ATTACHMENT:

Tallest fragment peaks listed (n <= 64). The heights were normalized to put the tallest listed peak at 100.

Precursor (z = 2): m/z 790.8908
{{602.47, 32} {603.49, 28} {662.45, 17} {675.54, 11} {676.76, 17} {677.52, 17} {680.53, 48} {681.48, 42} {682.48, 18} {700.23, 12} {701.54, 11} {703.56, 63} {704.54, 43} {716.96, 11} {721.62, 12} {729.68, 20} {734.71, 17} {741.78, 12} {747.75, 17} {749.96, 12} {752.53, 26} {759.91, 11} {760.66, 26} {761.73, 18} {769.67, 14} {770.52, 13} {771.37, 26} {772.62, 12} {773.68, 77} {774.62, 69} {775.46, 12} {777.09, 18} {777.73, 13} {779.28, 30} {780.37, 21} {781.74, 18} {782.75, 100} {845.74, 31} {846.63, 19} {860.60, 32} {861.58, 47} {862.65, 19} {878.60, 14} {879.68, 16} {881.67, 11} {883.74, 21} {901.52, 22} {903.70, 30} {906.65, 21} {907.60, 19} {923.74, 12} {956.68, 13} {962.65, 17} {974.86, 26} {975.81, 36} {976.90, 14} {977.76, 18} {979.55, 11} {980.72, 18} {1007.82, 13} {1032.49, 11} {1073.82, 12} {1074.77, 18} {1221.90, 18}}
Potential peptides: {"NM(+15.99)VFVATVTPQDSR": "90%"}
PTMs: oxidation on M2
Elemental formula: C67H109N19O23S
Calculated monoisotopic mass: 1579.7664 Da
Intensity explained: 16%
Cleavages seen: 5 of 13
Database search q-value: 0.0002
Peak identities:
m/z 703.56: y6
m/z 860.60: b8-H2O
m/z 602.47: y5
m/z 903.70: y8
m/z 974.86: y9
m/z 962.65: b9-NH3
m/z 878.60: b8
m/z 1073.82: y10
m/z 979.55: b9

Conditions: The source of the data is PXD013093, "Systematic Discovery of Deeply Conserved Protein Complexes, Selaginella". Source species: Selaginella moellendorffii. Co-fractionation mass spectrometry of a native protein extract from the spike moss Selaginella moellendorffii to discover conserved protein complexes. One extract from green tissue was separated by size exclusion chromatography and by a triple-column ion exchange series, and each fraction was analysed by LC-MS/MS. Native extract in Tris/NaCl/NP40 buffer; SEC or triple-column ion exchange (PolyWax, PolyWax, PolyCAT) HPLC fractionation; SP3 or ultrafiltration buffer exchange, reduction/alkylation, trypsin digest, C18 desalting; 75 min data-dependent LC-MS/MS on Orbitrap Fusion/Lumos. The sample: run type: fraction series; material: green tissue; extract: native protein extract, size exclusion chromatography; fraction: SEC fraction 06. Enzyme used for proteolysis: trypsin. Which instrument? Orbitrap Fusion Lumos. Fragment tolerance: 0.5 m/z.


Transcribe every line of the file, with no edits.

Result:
Tallest fragment peaks listed (n <= 64). The heights were normalized to put the tallest listed peak at 100.

Precursor (z = 2): m/z 790.8908
{{602.47, 32} {603.49, 28} {662.45, 17} {675.54, 11} {676.76, 17} {677.52, 17} {680.53, 48} {681.48, 42} {682.48, 18} {700.23, 12} {701.54, 11} {703.56, 63} {704.54, 43} {716.96, 11} {721.62, 12} {729.68, 20} {734.71, 17} {741.78, 12} {747.75, 17} {749.96, 12} {752.53, 26} {759.91, 11} {760.66, 26} {761.73, 18} {769.67, 14} {770.52, 13} {771.37, 26} {772.62, 12} {773.68, 77} {774.62, 69} {775.46, 12} {777.09, 18} {777.73, 13} {779.28, 30} {780.37, 21} {781.74, 18} {782.75, 100} {845.74, 31} {846.63, 19} {860.60, 32} {861.58, 47} {862.65, 19} {878.60, 14} {879.68, 16} {881.67, 11} {883.74, 21} {901.52, 22} {903.70, 30} {906.65, 21} {907.60, 19} {923.74, 12} {956.68, 13} {962.65, 17} {974.86, 26} {975.81, 36} {976.90, 14} {977.76, 18} {979.55, 11} {980.72, 18} {1007.82, 13} {1032.49, 11} {1073.82, 12} {1074.77, 18} {1221.90, 18}}
Potential peptides: {"NM(+15.99)VFVATVTPQDSR": "90%"}
PTMs: oxidation on M2
Elemental formula: C67H109N19O23S
Calculated monoisotopic mass: 1579.7664 Da
Intensity explained: 16%
Cleavages seen: 5 of 13
Database search q-value: 0.0002
Peak identities:
m/z 703.56: y6
m/z 860.60: b8-H2O
m/z 602.47: y5
m/z 903.70: y8
m/z 974.86: y9
m/z 962.65: b9-NH3
m/z 878.60: b8
m/z 1073.82: y10
m/z 979.55: b9

Conditions: The source of the data is PXD013093, "Systematic Discovery of Deeply Conserved Protein Complexes, Selaginella". Source species: Selaginella moellendorffii. Co-fractionation mass spectrometry of a native protein extract from the spike moss Selaginella moellendorffii to discover conserved protein complexes. One extract from green tissue was separated by size exclusion chromatography and by a triple-column ion exchange series, and each fraction was analysed by LC-MS/MS. Native extract in Tris/NaCl/NP40 buffer; SEC or triple-column ion exchange (PolyWax, PolyWax, PolyCAT) HPLC fractionation; SP3 or ultrafiltration buffer exchange, reduction/alkylation, trypsin digest, C18 desalting; 75 min data-dependent LC-MS/MS on Orbitrap Fusion/Lumos. The sample: run type: fraction series; material: green tissue; extract: native protein extract, size exclusion chromatography; fraction: SEC fraction 06. Enzyme used for proteolysis: trypsin. Which instrument? Orbitrap Fusion Lumos. Fragment tolerance: 0.5 m/z.